'How do you talk to a child about the fact that he might need a wheelchair?'
PORTLAND, Ore. - Shriner's Pediatric Hospital in Portland is one of multiple sites across the United States specializing in Muscular Dystrophy research.
Muscular Dystrophy is a rare disease, but when someone is diagnosed with it, it can make everyday tasks hard or even impossible to do. Once someone is affected, it moves quickly from the upper arms and legs, eventually making its way through all body parts including the heart and brain.
In the halls of Shriner's Pediatric Hospital, kids with Muscular Dystrophy run across the floor testing their motor skills.
Doctors and students meet in the morning and prepare for the day.
In attendance are specialists ranging from orthopedists to geneticists to physical and occupational therapists. Leading the pack is Dr. Erika Finanger.
"I've always known I wanted to work with kids," she said.
Dr. Finanger is an Oregon Native who's studied health science for more than two decades
"I've been doing this now for five years on my own and a lot of the kids I see now as my kids. Those are the kids I first met at diagnosis and it's a very different relationship and I feel it's harder now that I've been with the family and the kids from the beginning," she said.
Since the hospital in Portland specializes in M.D. research, they can distribute new drugs to children as soon as they receive them.
"Some families travel and they come because you're going to meet a group of physicians here and other medical staff that know a lot about your child's very rare condition," she said. "You get to see everybody in one day, you get to see whatever medical professionals you need to see, you get to see physical therapy and social work and everyone."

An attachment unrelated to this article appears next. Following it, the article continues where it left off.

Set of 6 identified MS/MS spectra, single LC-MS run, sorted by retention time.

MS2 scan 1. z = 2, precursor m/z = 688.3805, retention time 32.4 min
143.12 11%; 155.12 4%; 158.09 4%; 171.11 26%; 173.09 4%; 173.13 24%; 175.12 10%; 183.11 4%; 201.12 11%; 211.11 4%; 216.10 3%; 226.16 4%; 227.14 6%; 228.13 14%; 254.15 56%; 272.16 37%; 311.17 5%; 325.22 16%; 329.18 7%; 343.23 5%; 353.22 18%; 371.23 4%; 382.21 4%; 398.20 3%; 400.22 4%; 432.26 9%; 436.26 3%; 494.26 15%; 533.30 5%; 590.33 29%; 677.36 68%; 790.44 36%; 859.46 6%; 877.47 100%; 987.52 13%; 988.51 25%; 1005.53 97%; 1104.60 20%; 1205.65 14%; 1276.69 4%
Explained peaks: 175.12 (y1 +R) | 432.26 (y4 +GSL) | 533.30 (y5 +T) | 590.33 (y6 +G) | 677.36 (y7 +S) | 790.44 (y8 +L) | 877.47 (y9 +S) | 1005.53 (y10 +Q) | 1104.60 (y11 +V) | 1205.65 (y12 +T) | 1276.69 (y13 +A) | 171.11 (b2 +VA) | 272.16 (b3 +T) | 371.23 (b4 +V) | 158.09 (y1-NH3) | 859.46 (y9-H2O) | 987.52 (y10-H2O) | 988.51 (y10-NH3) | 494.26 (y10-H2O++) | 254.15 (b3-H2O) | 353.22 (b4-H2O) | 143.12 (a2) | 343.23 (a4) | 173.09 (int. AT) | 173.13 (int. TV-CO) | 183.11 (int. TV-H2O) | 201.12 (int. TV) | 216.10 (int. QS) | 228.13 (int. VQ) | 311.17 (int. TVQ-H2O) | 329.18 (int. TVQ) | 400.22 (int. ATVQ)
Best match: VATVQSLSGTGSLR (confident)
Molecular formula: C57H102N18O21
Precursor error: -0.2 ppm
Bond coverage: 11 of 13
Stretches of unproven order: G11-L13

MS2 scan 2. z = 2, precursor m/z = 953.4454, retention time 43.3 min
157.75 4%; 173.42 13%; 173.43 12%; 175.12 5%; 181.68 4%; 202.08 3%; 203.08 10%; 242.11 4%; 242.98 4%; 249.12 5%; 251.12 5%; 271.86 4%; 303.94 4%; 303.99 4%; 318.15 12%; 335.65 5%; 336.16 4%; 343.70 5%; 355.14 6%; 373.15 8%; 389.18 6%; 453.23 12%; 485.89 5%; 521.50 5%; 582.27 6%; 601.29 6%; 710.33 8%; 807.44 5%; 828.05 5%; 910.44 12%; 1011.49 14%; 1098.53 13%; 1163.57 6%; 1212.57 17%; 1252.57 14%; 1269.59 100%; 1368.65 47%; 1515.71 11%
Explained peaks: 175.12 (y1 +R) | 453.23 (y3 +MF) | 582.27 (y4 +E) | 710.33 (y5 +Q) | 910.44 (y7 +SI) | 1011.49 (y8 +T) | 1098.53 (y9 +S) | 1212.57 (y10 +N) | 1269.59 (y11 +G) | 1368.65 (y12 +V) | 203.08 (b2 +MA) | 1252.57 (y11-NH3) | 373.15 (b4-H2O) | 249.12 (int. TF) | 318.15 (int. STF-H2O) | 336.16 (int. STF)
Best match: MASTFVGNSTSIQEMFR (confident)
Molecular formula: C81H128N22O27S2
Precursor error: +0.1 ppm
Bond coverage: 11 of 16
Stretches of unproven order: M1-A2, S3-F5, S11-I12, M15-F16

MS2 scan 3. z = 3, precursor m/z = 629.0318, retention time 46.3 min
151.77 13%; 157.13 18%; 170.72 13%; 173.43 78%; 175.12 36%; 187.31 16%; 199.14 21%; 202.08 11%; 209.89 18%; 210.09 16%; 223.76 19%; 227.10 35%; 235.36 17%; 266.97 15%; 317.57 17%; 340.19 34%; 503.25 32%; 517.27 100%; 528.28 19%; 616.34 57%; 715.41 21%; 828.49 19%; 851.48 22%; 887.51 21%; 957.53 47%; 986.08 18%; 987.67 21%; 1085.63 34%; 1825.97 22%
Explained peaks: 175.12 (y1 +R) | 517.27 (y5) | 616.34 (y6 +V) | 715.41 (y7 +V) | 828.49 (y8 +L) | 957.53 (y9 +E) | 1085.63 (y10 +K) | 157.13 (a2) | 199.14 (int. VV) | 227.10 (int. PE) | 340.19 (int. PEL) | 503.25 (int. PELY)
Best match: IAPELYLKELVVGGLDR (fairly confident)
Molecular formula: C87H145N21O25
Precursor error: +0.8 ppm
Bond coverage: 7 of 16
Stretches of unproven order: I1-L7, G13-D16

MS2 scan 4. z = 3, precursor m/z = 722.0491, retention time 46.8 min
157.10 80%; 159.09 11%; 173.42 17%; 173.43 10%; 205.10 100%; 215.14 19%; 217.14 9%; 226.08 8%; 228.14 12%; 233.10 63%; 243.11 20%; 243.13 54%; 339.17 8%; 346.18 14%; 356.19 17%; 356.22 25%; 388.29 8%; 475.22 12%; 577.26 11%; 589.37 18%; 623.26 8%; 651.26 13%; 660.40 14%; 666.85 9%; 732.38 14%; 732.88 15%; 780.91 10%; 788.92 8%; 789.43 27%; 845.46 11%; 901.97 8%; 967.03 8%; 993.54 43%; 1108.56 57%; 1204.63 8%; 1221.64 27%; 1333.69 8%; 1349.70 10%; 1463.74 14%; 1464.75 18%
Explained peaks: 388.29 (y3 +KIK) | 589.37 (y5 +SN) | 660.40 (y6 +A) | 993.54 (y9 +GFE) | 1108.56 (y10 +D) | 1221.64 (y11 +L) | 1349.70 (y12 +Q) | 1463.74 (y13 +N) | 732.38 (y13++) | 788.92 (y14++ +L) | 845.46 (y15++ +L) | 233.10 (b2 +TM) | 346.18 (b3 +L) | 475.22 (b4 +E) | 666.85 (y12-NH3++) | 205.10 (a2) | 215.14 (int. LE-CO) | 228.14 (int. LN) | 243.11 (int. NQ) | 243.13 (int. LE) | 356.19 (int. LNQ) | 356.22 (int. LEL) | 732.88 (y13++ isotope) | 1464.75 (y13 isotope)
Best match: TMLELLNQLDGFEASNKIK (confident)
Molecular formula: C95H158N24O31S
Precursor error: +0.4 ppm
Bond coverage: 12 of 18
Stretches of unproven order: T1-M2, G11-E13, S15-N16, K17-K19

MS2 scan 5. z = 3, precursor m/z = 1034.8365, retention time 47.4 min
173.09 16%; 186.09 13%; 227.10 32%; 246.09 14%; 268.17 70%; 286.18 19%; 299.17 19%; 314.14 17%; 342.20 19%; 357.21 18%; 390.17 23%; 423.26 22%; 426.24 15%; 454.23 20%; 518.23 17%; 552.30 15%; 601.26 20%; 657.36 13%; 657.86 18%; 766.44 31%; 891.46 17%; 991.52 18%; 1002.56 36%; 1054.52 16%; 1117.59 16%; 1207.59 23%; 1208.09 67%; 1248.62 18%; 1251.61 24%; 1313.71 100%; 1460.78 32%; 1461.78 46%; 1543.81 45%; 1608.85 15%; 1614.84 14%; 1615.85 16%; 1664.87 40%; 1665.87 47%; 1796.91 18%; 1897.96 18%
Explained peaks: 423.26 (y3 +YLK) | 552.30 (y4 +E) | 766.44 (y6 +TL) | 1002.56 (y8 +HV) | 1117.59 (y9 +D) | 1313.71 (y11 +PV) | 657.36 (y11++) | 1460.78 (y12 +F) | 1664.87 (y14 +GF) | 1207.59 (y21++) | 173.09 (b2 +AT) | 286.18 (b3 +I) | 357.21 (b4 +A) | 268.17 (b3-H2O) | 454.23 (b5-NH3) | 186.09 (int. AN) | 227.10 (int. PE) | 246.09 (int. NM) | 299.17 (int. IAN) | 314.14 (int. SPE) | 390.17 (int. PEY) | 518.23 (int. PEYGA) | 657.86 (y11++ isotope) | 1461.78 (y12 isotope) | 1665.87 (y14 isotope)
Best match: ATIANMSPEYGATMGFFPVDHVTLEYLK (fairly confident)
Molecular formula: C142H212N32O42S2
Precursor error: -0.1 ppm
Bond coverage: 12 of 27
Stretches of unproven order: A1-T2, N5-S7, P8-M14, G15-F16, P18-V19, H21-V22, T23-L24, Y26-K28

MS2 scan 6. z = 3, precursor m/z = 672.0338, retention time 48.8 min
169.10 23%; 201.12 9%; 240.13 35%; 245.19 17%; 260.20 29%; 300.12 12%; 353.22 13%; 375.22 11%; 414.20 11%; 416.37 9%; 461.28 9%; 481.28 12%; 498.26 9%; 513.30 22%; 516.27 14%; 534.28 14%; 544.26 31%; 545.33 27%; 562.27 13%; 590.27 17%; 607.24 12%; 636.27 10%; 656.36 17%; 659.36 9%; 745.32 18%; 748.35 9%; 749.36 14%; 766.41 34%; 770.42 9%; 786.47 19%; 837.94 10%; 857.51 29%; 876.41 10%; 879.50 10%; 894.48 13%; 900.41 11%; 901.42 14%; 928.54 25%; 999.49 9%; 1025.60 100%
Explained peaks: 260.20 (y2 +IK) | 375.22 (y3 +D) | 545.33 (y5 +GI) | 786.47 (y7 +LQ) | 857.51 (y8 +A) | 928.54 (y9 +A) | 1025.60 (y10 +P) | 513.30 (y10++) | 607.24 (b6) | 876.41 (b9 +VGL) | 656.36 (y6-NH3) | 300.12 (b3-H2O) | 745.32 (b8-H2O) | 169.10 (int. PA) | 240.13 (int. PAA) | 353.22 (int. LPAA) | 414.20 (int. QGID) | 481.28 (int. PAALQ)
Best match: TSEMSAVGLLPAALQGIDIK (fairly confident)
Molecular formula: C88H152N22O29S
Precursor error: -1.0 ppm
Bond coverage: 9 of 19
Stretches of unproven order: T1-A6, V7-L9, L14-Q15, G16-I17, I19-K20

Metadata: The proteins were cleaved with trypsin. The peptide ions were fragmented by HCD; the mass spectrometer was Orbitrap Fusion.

When patients arrive, it's hard work. Kids are tested for everything from speed improvement to upright sitting exercises. Sometimes the road to recovery isn't as easy as it sounds.
"I think part of it too is just knowing how do you talk to a child about the fact that he might need a wheelchair," Dr. Finanger said. "I always say if there was a way to cure them all and I was out of a job, great, it would be the best day in the world."
Until then, Dr. Finanger said she'll stay by her patients' sides for each step down this uneasy journey.
"It really is a journey, and you just kind of take it one step at a time, and knowing what the future is takes some of the fear out of the families. Doesn't make it better, but I think that's one of the things that helps the most," Dr. Finanger said.
The Muscular Dystrophy Association (MDA) is the world's leading agency dedicated to improving treatments and finding a cure for the disease. Through donations and grants, doctors are making progress towards their goals.